As every eighth-grader knows (or should know) Commodore Perry (attended by several gunboats) opened Japan to European trade in 1854. In the decades following, European arts became virtually drunk with the craze of "Japonisme". Japanese prints, woodblocks, watercolors, kimonos, fans, screens, etc. were wildly popular, and the great artists of Impressionism were, almost to a man, deeply influenced by Japanese art—Degas, Toulouse-Lautrec, Gauguin, Monet, Renoir, and especially van Gogh. Literature and drama were likewise affected: "Madame Butterfly" appeared as a short story in 1898, was adapted by Belasco as a play in 1900, and became Puccini's opera in 1904.
Well, good old Gilbert and Sullivan were right there in the middle of it. "The Mikado" opened in 1885 and its gloriously irreverent comedy is still delicious today.
"The Mikado" is in the grand tradition of mockery of foreigners. "Racist," do I hear you cry? Oh, well, yes, but those grand masters of the D'Oyly Carte have so steadily and so thoroughly mocked the English; who's to deny them the liberty to mock those funny Japanese?
The production by UMSL Opera Theatre, under the brilliant, inventive direction of Stella Markou, appeared last week-end. What a delight! It was in the small Lee Theatre, the intimacy of which added immensely to the experience. Gilbert's fiercely witty (and often rapid-fire) lyrics are for the most part clear as a bell.
The overall design is wonderfully successful. The stage is simplicity itself: an ornate red bench stage right, a simple red bench stage left, and the whole back of the stage dedicated to huge, very beautiful projections of Japanese architecture or landscapes. The effective lighting and gorgeous projections are by Glen Anderson. Marty Baragiola did the beautiful and witty graphics. Even the program participated in the merry fun and wit that permeates this production. Stella Markou not only directed the show, but she was also costume designer and choreographer; what's more, she's director of vocal studies at UMSL—and thus she must properly be termed the "Lord High Everything Else". Her costumes are a surprisingly successful blend of classical Japanese and modern "pop": we see, for example, breath-takingly lovely colorful silky kimonos, but they're open to reveal short skirts and lovely legs in brightly-colored tights; we have camo-ninja security guards for the Mikado.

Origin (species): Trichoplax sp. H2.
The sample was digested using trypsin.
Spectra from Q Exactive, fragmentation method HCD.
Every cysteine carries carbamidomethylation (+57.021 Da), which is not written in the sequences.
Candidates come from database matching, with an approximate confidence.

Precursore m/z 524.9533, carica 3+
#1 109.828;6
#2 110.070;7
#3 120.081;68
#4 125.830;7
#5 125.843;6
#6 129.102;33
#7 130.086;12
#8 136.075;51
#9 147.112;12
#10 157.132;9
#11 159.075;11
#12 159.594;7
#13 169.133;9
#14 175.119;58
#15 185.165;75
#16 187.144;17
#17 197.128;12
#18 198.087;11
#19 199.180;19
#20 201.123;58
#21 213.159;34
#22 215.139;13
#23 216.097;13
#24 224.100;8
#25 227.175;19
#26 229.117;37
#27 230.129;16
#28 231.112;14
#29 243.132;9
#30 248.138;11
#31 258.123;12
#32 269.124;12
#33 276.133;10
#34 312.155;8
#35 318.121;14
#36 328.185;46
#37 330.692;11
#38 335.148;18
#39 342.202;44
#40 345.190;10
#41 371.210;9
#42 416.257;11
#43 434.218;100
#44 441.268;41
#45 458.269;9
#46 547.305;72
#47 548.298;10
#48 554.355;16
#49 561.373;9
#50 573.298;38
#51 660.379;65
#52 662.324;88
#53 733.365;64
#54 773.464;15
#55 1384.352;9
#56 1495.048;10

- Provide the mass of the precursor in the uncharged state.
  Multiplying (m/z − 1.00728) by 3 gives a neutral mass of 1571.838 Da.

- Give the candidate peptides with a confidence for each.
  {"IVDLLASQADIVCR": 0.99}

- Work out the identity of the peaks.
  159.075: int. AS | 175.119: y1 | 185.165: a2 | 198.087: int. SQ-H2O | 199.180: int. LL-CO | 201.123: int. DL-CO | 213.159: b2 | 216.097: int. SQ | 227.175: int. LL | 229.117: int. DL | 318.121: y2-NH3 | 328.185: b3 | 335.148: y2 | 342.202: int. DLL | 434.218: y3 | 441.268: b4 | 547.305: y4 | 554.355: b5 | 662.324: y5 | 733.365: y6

There is occasional conflation of Chinese with Japanese: the ornate bench is distinctly Chinese (it's even what we used to call "Chinese red"); there are some Chinese collars among the wedding party; even among the faces of the maidens of the chorus there is at least one that shows that deep, swallow-your-gum Chinese beauty. But this matters not a whit; to me, as to those d'Oyly Carte audiences in 1885, it's all just exotic oriental beauty.
The story is complex silliness indeed: The Mikado, the ruler of everything, has made flirting a capital crime and poor Ko-Ko has been sentenced to decapitation. To circumvent this law the town of Titipu has made Ko-Ko their Lord High Executioner. Thus, they figure (in the spirit of first-come first-served) before Ko-Ko can execute anyone else he must first chop off his own head.
Ko-Ko is engaged to the beautiful Yum-Yum. But Nanki-Poo, the Mikado's son, is also in love with her. Disguised as a wandering minstrel he returns to Titipu. Complications and a great deal of silliness ensue.
Music director Donna Pyron elicits fine performances from her student singers. (She also serves excellently as "orchestra"—well, really "pianist".) Fine voices abound. Chaston McPeek (as Nanki-Poo), Brandon Smith (as Ko-Ko), Adam Stefo (as Pooh-Bah) and Mason Scott (as Pish-Tush) all do splendid best essay writing service work. Rachel Sexon and Carrie Walther are charming as Yum-Yum's friends, and Devin Kemp brings a stunningly clear and powerful operatic voice to the role of Yum-Yum. Rebecca Siefert makes a Mikado of great strength and humor. And Gustavo Perez Diaz is hilarious in the drag role of the singularly un-beautiful Katisha—who fiercely claims the affections of Nanki-Poo.
Beneath all these remarkable vocal talents the whole production is simply bursting with fun. I realize now that Gilbert and Sullivan were really exercising their inner school-boy. It's as if all those Monty Python fellows were the pledge-sons of Gilbert and Sullivan in some elite English prep-school fraternity. Such masses of pre-adolescent humor! Such little-boy delight in making all those performers say the word "Titipu" a hundred times!
But what surprise! What delight! Amid all this goofy silliness, again and again we are stunned with the true musical beauty that Arthur Sullivan simply can't suppress. Duets, quartets, and a heart-stoppingly lovely madrigal spring up from this ground of comedy.
I love it! I wish it could run for a month. But, alas, there were only two performances. That lovely evanescent thing was "The Mikado", performed by the Opera Theatre at UMSL.